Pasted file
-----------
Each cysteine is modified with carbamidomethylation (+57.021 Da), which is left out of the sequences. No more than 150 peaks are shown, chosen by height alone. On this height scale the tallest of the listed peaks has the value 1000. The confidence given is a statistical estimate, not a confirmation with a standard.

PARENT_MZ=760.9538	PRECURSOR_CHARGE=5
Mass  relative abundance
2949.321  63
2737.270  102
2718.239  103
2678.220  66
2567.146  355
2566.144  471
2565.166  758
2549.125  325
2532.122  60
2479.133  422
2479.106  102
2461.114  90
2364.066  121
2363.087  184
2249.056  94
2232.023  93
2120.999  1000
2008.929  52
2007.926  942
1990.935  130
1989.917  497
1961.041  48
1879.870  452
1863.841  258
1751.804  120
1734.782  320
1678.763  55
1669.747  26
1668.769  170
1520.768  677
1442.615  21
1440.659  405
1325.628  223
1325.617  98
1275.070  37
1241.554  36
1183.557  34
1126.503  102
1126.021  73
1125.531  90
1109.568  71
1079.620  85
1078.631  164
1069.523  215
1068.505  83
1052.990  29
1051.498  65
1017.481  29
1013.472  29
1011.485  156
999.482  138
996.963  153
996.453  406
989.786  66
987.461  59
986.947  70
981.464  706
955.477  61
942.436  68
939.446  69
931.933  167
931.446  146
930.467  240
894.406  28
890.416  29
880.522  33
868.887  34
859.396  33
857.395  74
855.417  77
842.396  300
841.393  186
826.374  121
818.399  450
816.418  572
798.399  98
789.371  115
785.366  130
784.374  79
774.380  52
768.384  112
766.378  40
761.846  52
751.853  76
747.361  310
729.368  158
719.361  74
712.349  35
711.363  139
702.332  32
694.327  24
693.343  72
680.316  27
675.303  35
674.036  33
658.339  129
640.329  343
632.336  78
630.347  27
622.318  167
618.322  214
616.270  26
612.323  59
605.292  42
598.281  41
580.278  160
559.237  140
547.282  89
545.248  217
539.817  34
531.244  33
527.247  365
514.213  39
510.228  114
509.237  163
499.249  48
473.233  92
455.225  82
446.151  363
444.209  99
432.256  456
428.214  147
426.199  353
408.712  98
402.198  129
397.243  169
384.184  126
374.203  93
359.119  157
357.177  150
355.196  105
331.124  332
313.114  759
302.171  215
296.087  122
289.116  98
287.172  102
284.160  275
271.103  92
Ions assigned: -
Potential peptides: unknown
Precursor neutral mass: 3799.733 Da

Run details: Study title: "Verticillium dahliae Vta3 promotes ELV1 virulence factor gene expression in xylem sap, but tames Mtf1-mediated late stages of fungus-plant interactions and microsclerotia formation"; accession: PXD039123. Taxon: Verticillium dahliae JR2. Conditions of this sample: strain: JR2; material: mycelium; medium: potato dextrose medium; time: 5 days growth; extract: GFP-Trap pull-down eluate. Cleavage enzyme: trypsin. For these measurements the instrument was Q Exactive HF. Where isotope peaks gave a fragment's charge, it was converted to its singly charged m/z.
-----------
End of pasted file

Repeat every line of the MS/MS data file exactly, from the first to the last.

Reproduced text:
Each cysteine is modified with carbamidomethylation (+57.021 Da), which is left out of the sequences. No more than 150 peaks are shown, chosen by height alone. On this height scale the tallest of the listed peaks has the value 1000. The confidence given is a statistical estimate, not a confirmation with a standard.

PARENT_MZ=760.9538	PRECURSOR_CHARGE=5
Mass  relative abundance
2949.321  63
2737.270  102
2718.239  103
2678.220  66
2567.146  355
2566.144  471
2565.166  758
2549.125  325
2532.122  60
2479.133  422
2479.106  102
2461.114  90
2364.066  121
2363.087  184
2249.056  94
2232.023  93
2120.999  1000
2008.929  52
2007.926  942
1990.935  130
1989.917  497
1961.041  48
1879.870  452
1863.841  258
1751.804  120
1734.782  320
1678.763  55
1669.747  26
1668.769  170
1520.768  677
1442.615  21
1440.659  405
1325.628  223
1325.617  98
1275.070  37
1241.554  36
1183.557  34
1126.503  102
1126.021  73
1125.531  90
1109.568  71
1079.620  85
1078.631  164
1069.523  215
1068.505  83
1052.990  29
1051.498  65
1017.481  29
1013.472  29
1011.485  156
999.482  138
996.963  153
996.453  406
989.786  66
987.461  59
986.947  70
981.464  706
955.477  61
942.436  68
939.446  69
931.933  167
931.446  146
930.467  240
894.406  28
890.416  29
880.522  33
868.887  34
859.396  33
857.395  74
855.417  77
842.396  300
841.393  186
826.374  121
818.399  450
816.418  572
798.399  98
789.371  115
785.366  130
784.374  79
774.380  52
768.384  112
766.378  40
761.846  52
751.853  76
747.361  310
729.368  158
719.361  74
712.349  35
711.363  139
702.332  32
694.327  24
693.343  72
680.316  27
675.303  35
674.036  33
658.339  129
640.329  343
632.336  78
630.347  27
622.318  167
618.322  214
616.270  26
612.323  59
605.292  42
598.281  41
580.278  160
559.237  140
547.282  89
545.248  217
539.817  34
531.244  33
527.247  365
514.213  39
510.228  114
509.237  163
499.249  48
473.233  92
455.225  82
446.151  363
444.209  99
432.256  456
428.214  147
426.199  353
408.712  98
402.198  129
397.243  169
384.184  126
374.203  93
359.119  157
357.177  150
355.196  105
331.124  332
313.114  759
302.171  215
296.087  122
289.116  98
287.172  102
284.160  275
271.103  92
Ions assigned: -
Potential peptides: unknown
Precursor neutral mass: 3799.733 Da

Run details: Study title: "Verticillium dahliae Vta3 promotes ELV1 virulence factor gene expression in xylem sap, but tames Mtf1-mediated late stages of fungus-plant interactions and microsclerotia formation"; accession: PXD039123. Taxon: Verticillium dahliae JR2. Conditions of this sample: strain: JR2; material: mycelium; medium: potato dextrose medium; time: 5 days growth; extract: GFP-Trap pull-down eluate. Cleavage enzyme: trypsin. For these measurements the instrument was Q Exactive HF. Where isotope peaks gave a fragment's charge, it was converted to its singly charged m/z.